(November, 2020) APROFORT Observatory on Human Rights and Good Governance presents its second good governance report on Equatorial Guinea.
The Government of Equatorial Guinea failed to improve its compliance with the anti-corruption plan agreed with the International Monetary Fund, according to the conclusions of the report published today by Transparência e Integridade (TI Portugal) under APROFORT.
The Observatory on Human Rights and Good Governance of APROFORT, an EU funded project aimed supporting and strengthening civil society in Equatorial Guinea, in collaboration with EG Justice monitored the three-year plan worth $280 million, and could only confirm that the government has complied with 20% of measures to be completed by September 2020.
This second report reviewed all measures since the beginning of the agreement between Equatorial Guinea and the IMF in January 2020.
“The goal of APROFORT’s reports is to ensure that the implementation of the anti-corruption plan has a positive social impact, but since many of the commitments were not accomplished, especially the anti-corruption legal framework, we see with great concern the fact that Equatorial Guinea continues to fall short in complying with the international standards. We are confident that the government understands these challenges and we are keen to increase our role as facilitators, taking into account that the country joined the Community of Portuguese Speaking Countries in 2013”. – Karina Carvalho, Executive Director TI Portugal.
The report notes that one of the most important measure of the plan, the anti-corruption decree-law passed by the Lower House and signed by the Head of State in July 2020, remains under review by the Senate. In the legal framework of Equatorial Guinea, the signature of the Head of State of a decree-law implies that it can be implemented, however, this decree-law was never put into effect. The decree-law also shows some critical gaps, namely, it fails to include the active participation of civil society in anti-corruption efforts as required by the United Nations Convention Against Corruption (UNCAC).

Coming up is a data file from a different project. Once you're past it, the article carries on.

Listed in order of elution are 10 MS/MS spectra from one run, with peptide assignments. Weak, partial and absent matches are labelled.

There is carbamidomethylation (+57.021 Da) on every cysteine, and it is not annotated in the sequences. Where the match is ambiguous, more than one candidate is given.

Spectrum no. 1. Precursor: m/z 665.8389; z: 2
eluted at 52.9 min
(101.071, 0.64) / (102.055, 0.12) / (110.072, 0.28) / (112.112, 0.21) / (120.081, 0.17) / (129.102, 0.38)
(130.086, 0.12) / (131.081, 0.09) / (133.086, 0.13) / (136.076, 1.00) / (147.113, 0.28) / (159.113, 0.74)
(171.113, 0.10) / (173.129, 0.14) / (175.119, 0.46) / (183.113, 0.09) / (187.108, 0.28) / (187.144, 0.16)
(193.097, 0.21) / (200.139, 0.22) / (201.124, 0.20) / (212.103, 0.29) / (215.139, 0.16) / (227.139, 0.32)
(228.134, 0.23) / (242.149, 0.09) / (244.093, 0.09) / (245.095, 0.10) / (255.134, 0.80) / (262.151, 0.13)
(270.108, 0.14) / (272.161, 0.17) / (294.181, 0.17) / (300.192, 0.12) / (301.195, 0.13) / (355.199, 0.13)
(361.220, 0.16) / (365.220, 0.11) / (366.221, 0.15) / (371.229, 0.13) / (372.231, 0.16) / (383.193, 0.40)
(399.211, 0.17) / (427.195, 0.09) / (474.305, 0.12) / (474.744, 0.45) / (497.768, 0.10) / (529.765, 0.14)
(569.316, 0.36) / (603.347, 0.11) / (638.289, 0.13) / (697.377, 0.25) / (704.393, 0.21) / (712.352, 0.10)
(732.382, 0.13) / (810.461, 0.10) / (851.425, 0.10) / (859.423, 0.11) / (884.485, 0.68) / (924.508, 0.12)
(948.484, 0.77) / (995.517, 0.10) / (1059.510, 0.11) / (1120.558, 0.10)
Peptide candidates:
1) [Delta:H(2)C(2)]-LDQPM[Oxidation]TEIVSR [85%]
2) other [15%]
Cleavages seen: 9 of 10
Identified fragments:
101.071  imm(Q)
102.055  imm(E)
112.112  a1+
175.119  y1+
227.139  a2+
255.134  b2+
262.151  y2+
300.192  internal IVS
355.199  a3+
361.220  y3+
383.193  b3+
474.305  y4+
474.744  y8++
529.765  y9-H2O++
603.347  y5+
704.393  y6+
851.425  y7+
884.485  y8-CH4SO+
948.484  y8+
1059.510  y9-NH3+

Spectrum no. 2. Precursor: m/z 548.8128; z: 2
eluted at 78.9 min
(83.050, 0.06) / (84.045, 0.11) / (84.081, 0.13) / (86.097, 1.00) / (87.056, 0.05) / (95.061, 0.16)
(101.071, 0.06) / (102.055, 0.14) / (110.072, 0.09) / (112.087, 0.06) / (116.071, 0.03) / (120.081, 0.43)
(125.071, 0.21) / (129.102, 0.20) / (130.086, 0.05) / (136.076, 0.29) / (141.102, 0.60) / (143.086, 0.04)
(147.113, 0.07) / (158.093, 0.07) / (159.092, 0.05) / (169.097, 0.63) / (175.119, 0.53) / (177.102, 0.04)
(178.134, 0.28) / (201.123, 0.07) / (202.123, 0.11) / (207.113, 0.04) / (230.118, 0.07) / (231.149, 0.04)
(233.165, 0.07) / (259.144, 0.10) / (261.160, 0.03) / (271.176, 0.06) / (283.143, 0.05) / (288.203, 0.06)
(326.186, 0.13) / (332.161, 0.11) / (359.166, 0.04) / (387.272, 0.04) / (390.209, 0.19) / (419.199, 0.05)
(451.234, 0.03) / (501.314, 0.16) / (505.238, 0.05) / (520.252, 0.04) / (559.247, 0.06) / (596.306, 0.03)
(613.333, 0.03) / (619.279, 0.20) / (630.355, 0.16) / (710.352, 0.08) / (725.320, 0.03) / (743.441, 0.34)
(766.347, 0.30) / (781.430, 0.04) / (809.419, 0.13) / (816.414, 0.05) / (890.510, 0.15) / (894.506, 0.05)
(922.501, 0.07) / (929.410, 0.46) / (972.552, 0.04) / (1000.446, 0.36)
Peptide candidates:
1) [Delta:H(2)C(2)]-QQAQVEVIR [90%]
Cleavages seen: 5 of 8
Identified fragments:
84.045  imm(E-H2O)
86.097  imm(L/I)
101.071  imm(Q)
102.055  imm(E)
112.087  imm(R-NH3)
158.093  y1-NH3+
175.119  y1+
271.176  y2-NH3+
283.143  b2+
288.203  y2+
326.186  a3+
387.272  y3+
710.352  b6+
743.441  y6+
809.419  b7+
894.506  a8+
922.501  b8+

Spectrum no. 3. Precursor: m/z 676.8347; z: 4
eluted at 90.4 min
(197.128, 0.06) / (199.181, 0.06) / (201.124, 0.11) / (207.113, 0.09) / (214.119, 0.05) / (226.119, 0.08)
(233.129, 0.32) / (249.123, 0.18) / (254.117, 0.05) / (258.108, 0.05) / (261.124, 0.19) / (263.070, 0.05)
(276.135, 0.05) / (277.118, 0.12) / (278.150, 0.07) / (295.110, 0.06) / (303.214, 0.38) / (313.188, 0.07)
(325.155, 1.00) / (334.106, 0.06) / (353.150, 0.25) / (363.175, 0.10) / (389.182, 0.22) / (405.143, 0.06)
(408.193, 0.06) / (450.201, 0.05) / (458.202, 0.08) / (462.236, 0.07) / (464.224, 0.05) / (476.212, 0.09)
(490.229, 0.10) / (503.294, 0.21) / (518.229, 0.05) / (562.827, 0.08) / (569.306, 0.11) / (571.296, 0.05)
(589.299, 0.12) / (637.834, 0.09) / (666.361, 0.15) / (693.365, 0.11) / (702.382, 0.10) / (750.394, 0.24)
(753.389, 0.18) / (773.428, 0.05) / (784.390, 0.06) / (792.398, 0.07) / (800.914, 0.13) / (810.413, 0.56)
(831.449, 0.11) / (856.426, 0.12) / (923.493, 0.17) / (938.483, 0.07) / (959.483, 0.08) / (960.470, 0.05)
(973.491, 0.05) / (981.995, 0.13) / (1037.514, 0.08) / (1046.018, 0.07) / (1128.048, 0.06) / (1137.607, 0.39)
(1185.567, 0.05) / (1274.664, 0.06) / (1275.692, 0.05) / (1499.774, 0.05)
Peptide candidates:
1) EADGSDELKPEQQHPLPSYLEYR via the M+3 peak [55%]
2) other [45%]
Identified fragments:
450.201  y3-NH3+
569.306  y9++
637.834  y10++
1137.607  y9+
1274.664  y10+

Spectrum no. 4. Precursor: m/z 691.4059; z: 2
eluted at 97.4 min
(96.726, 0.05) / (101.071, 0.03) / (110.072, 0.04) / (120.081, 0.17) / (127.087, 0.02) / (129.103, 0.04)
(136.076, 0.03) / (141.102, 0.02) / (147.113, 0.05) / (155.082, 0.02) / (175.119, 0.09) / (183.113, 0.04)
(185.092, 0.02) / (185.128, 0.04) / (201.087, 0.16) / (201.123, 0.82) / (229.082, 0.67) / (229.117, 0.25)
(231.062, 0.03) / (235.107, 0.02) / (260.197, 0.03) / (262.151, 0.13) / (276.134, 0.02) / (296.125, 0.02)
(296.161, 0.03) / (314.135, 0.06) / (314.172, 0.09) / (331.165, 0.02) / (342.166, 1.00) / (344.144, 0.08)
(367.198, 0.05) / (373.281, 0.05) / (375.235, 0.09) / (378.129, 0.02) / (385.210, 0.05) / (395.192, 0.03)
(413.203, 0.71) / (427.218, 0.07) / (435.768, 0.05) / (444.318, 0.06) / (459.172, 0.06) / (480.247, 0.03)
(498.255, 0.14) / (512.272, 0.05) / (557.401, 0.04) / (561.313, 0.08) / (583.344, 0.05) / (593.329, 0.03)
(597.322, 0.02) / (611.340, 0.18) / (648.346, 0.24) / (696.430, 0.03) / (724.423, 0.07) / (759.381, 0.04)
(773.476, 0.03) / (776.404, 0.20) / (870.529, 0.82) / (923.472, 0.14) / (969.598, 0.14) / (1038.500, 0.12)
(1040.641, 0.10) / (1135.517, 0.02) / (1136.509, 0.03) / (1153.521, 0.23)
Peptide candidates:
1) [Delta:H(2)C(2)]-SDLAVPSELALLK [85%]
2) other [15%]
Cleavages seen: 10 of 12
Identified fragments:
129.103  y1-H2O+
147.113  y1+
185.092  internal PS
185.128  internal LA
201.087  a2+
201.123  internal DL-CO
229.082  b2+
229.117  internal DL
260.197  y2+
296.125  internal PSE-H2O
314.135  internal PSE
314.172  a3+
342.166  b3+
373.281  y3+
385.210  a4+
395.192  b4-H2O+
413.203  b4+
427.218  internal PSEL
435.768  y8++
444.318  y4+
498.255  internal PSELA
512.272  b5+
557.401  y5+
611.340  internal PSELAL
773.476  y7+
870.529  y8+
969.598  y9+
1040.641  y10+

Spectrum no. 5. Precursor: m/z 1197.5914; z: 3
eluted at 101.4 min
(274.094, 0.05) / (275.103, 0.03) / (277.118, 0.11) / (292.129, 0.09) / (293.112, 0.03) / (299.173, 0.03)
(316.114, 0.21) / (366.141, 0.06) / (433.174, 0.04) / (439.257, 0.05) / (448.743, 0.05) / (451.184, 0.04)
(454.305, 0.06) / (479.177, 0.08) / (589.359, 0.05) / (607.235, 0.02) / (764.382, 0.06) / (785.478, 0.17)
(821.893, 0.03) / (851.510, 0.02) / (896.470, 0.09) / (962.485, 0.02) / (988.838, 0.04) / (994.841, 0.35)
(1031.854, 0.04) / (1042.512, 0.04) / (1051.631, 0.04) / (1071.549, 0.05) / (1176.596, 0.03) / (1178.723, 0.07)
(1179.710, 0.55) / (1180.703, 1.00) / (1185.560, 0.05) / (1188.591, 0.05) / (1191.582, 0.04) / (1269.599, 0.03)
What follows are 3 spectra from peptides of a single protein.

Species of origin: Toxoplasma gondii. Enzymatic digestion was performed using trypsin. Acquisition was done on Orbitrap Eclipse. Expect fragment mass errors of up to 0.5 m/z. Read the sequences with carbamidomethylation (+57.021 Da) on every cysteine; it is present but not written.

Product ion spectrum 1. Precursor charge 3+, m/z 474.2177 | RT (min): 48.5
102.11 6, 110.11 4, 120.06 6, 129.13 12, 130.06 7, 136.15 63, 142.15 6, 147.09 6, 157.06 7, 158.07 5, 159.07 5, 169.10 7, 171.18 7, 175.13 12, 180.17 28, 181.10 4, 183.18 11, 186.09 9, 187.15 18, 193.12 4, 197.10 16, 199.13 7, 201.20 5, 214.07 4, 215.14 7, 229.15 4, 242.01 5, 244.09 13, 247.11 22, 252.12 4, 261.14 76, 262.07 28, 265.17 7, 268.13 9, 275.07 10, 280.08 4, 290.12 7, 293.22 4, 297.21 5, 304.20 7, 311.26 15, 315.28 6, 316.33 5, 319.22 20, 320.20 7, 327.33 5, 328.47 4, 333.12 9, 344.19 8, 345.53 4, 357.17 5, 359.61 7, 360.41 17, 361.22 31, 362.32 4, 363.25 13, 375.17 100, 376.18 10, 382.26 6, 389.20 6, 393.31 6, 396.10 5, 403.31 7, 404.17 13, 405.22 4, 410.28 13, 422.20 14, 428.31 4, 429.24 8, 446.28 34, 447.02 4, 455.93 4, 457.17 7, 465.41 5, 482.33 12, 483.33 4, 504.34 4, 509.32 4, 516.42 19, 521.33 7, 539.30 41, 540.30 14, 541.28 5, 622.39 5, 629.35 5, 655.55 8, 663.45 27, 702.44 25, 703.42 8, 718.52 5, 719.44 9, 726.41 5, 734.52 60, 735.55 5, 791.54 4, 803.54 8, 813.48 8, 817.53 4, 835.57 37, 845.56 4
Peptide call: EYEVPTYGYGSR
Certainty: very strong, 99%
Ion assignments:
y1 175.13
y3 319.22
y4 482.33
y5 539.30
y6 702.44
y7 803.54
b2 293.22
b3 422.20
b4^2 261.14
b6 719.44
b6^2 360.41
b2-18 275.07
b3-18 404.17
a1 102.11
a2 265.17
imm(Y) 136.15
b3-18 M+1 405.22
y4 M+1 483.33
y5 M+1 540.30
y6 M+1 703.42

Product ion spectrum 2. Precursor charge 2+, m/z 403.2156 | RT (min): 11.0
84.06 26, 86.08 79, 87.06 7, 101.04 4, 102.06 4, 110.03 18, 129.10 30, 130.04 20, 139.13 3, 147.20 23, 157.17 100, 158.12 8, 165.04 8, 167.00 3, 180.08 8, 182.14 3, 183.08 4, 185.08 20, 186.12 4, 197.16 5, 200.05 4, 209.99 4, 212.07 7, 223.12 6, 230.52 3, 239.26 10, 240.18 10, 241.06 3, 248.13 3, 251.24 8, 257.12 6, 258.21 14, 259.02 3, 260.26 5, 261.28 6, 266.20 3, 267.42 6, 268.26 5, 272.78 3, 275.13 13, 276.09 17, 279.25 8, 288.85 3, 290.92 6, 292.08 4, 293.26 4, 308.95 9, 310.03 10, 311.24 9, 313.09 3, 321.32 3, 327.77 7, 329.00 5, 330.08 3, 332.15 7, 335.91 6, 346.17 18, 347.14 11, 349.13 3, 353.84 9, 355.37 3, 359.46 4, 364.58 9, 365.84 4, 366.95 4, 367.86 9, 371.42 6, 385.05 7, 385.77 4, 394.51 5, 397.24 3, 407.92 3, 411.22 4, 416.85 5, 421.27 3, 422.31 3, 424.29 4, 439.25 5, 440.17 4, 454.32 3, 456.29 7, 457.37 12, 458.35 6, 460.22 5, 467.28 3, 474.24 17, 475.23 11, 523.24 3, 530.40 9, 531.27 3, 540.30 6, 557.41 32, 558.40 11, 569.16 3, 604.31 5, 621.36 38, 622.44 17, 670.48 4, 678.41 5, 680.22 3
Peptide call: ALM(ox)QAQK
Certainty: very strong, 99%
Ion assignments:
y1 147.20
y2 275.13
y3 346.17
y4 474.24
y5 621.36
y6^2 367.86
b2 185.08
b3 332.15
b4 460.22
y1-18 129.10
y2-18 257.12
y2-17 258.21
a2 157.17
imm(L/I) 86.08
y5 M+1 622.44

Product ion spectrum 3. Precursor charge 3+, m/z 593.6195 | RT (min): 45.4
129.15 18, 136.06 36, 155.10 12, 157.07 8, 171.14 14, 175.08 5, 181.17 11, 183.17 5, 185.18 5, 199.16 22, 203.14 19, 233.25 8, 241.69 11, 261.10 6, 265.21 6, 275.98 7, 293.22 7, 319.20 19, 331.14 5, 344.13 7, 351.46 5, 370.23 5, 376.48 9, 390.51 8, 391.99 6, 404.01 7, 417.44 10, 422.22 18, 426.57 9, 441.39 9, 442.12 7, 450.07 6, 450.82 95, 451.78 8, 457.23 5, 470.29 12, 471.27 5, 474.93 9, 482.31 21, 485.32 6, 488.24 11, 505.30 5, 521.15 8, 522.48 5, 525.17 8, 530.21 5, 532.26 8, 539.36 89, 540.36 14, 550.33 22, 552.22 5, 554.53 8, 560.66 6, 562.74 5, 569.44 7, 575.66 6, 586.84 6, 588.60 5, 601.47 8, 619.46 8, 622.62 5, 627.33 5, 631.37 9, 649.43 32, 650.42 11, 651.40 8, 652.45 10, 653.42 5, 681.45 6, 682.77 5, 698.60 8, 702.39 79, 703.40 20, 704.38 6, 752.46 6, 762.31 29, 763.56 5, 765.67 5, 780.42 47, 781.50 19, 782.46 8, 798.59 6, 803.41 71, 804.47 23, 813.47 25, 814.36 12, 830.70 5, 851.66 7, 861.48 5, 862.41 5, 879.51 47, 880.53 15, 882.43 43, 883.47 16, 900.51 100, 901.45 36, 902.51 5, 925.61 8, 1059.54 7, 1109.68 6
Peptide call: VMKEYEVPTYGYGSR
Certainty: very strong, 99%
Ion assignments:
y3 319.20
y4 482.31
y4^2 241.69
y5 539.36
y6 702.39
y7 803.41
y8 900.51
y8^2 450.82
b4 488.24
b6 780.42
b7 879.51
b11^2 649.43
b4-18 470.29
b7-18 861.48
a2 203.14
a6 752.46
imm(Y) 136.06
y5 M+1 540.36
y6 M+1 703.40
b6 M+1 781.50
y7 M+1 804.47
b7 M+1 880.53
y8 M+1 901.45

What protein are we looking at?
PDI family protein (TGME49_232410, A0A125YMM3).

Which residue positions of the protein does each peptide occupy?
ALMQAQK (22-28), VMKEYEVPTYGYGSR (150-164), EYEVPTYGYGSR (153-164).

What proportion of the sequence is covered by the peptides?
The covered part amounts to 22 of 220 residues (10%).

Also concerning is the fact that some of the measures could not be evaluated or verified due to lack of publicly accessible sources and the lack of response to APROFORT’s requests for information.
Although the report found some positive developments, such as the publication of a taxpayer’s guide, national budgets, and information a about the public debt; or, the setting of a call-center to inquire about taxation issues, and small improvements in the customs administration. These, could not overcome major deficiencies:
While the government audited some minor state owned companies that have surfaced as centers for corruption scandals, the report found that there is still no commitment to publish audits of national oil companies such as GEPETROL or SONAGAS, and there is persistent opacity in GEPROYECTOS, the main national public works management agency of Equatorial Guinea;
The anti-corruption plan also required the country to apply to become a member of to the Extractives Industries Transparency Initiative (EITI), however, this process continues to be blocked since 2010 due to shrinking space for civil society among other causes;
In August the full Cabinet of the Equatoguinean Government was dismissed, although almost all its members were reappointed. Later, in October 2020, the Minister of Finance, Economy and Planning, César Mba Abogo, the main figure behind the anti-corruption plan in the country, was abruptly replaced by his deputy Valentín Ela Maye.
“The economic reform program signed with the International Monetary Fund represents a great opportunity, but it is clear that without the active involvement and monitoring of civil society organizations the path for establishing Equatorial Guinea’s lasting and verifiable commitment to good governance, human rights and the fight against corruption is destined to fail.” – Tutu Alicante, Executive Director EG Justice.